Shari P Goldberg Associate Professor of English
Areas of specialization
- Nineteenth-Century American Literature and Culture
- Care and Care Practices
- Illness and Disability
- History of Psychology, especially Hypnotism and Trauma
- Witnessing and Human Rights
- Literary Theory
- Restivism: the advocacy of rest, through restorative means
Quiet Testimony: A Theory of Witnessing from Nineteenth-Century American Literature. New York: Fordham University Press, 2013. Published as part of the American Literatures Initiative.
"Reading Wharton with Pain: On Rest, Practices, and Care." Forthcoming in Literature and Medicine (Fall 2022).
"Invisible Illness." J19 9.1 (Spring 2021): 121-128.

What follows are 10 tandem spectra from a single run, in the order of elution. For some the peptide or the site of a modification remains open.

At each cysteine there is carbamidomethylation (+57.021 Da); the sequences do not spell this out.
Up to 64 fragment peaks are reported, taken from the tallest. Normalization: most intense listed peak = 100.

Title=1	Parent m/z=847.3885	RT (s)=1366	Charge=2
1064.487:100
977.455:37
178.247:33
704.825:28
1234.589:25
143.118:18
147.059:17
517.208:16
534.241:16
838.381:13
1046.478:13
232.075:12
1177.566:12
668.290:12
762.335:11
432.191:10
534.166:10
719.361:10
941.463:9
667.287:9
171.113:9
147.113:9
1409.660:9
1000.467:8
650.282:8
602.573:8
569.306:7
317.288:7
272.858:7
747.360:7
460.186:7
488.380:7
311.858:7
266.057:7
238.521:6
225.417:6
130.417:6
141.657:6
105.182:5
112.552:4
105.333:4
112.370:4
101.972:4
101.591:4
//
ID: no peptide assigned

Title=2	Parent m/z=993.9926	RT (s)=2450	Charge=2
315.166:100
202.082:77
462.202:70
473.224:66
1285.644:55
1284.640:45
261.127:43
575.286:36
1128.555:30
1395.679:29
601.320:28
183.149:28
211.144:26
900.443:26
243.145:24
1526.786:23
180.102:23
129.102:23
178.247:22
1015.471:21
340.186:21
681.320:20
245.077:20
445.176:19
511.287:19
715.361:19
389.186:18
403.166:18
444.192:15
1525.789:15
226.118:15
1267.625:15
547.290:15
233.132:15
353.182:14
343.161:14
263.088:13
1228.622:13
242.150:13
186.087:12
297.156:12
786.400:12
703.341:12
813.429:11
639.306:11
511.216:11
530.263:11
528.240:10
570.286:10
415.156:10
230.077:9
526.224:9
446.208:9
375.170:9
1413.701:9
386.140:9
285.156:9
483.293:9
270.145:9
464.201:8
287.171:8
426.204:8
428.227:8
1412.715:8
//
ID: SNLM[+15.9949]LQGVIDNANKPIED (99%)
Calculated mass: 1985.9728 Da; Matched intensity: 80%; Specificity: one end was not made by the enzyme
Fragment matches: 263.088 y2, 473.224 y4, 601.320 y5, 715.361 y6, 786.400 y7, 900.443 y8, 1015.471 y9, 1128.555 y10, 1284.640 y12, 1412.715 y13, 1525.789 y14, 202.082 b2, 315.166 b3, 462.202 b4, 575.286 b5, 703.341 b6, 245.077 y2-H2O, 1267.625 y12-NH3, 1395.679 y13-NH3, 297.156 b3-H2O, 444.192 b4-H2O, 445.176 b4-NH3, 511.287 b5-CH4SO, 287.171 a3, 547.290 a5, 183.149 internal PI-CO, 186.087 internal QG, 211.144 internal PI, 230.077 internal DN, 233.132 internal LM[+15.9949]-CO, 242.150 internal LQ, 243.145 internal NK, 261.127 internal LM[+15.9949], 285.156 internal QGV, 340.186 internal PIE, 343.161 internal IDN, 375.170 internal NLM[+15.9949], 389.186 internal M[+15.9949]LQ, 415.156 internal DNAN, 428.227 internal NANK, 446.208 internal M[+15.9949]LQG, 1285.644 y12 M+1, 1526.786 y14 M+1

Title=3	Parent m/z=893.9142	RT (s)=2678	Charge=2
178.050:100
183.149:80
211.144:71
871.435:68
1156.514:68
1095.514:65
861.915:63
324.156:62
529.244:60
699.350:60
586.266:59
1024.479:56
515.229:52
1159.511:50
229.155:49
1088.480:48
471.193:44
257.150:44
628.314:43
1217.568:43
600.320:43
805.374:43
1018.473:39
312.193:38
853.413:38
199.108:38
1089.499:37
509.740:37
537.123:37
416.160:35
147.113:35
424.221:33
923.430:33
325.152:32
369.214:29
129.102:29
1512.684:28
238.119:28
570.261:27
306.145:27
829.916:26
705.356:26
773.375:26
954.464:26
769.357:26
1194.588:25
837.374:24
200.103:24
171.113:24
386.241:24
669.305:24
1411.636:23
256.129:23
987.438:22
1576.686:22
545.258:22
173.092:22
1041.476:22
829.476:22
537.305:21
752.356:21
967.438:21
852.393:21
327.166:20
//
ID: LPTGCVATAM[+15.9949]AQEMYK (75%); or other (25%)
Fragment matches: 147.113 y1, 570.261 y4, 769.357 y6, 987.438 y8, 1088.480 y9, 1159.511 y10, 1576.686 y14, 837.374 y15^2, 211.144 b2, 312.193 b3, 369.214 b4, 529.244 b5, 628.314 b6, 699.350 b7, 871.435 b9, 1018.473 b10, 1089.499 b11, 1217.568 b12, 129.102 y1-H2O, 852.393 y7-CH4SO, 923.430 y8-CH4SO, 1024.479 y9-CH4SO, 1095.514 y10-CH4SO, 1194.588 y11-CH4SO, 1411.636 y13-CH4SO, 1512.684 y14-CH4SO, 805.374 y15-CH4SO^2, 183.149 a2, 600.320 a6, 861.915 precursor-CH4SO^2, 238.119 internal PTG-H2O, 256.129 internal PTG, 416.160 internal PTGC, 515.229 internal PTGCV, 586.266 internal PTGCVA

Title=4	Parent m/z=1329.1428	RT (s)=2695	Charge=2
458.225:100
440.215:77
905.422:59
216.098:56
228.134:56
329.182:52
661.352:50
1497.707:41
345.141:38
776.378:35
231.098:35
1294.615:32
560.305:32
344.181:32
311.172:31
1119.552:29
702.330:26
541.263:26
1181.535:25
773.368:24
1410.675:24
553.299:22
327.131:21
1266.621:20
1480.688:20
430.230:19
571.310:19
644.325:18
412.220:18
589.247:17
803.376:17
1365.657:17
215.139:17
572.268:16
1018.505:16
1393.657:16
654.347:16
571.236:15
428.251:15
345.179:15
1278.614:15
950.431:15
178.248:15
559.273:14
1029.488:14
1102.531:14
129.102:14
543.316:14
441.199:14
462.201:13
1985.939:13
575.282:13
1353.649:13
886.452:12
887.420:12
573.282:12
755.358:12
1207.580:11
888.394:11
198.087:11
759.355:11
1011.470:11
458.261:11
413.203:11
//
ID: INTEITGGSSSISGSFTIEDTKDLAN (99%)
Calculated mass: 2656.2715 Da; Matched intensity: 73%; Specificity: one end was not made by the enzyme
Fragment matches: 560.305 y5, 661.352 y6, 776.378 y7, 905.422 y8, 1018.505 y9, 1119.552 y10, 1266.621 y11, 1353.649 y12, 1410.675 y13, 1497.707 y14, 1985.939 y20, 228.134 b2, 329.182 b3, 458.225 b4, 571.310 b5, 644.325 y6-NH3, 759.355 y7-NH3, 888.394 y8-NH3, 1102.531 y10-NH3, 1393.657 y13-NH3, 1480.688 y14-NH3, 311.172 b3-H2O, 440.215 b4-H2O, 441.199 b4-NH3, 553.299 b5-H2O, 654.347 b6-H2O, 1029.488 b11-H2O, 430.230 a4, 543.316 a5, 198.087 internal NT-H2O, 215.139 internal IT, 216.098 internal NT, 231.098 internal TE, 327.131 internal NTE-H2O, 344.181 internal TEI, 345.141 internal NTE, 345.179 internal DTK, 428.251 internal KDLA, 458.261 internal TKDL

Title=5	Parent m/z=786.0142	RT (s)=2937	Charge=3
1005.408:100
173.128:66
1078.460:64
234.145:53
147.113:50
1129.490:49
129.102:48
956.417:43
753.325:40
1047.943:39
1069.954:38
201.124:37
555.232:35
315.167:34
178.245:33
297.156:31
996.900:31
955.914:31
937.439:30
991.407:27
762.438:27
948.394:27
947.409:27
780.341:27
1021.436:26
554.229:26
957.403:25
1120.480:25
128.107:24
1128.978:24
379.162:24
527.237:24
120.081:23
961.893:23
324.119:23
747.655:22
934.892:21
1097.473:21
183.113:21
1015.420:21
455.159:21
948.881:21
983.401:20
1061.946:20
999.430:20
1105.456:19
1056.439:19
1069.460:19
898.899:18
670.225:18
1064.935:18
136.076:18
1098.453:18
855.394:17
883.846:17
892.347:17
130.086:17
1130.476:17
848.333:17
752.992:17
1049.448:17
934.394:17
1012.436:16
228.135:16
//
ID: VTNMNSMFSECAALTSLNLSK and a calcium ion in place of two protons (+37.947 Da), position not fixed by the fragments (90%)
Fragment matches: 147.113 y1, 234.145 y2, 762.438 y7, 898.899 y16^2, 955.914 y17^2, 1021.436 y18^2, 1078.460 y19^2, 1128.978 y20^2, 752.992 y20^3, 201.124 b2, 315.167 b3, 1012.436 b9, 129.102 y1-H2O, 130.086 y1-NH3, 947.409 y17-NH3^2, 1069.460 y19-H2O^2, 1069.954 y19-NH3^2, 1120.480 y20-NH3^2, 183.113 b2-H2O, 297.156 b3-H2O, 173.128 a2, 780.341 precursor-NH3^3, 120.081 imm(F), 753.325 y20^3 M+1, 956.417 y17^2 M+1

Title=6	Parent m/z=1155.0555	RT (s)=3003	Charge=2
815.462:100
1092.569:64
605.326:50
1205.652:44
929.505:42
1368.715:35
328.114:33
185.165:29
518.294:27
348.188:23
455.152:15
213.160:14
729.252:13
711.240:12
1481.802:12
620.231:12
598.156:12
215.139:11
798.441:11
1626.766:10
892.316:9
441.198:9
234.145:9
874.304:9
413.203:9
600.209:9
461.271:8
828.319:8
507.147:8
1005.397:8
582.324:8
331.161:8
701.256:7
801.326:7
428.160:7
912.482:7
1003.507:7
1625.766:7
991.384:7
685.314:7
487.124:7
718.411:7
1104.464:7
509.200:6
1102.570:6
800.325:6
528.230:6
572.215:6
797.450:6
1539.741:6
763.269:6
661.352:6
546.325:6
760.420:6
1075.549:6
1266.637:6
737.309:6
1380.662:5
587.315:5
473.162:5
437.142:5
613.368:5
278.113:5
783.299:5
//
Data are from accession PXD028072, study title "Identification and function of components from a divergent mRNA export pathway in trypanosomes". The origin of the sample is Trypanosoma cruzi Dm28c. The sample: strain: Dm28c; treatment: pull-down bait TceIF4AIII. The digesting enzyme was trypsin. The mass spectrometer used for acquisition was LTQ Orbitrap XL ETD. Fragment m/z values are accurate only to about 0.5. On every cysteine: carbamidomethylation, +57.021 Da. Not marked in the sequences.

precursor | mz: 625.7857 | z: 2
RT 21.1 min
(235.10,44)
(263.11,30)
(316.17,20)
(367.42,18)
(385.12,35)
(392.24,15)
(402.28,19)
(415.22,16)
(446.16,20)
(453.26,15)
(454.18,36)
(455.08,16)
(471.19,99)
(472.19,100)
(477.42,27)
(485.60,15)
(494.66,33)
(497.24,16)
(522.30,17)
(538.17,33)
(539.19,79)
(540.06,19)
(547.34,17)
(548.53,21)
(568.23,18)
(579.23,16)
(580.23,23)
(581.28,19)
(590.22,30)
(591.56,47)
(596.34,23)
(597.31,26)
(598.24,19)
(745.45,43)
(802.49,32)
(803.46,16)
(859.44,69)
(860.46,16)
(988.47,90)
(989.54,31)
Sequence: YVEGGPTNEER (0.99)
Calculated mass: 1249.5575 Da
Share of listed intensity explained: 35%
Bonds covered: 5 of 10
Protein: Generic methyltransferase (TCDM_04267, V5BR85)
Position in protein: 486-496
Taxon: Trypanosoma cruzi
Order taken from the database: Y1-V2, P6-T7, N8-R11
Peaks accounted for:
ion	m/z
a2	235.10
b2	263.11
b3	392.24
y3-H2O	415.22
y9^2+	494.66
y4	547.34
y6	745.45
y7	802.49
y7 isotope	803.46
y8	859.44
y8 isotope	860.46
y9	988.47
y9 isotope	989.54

"Newland Archer's Doubled Consciousness: Wharton, Psychology, and Narrational Form." Edith Wharton’s The Age of Innocence: New Centenary Essays, ed. Arielle Zibrak. Bloomsbury, 2020. 99-114.
"Advanced Pain Studies." Avidly, a channel of The Los Angeles Review of Books, July 2 2020.
"A New Chapter in the Story of Trauma: Narratives of Bodily Healing from 1860s America." American Literature 91.4 (December 2019): 721-749.
"Henry James's Black Dresses: Mourning without Grief." Nineteenth-Century Literature (March 2018): 515-538.
"Hanging Fire, or A New Ontology for Poynton." The Henry James Review 37 (Winter 2016): 51-63.
“Believing in Maud-Evelyn: Henry James and the Obligation to Ghosts.” American Impersonal: Essays with Sharon Cameron, ed. Branka Arsic. New York: Bloomsbury, 2014.
“From Quietism to Quiet Politics: Inheriting Emerson’s Antislavery Testimony.” Paragraph 31.3 (November 2008): 281-302.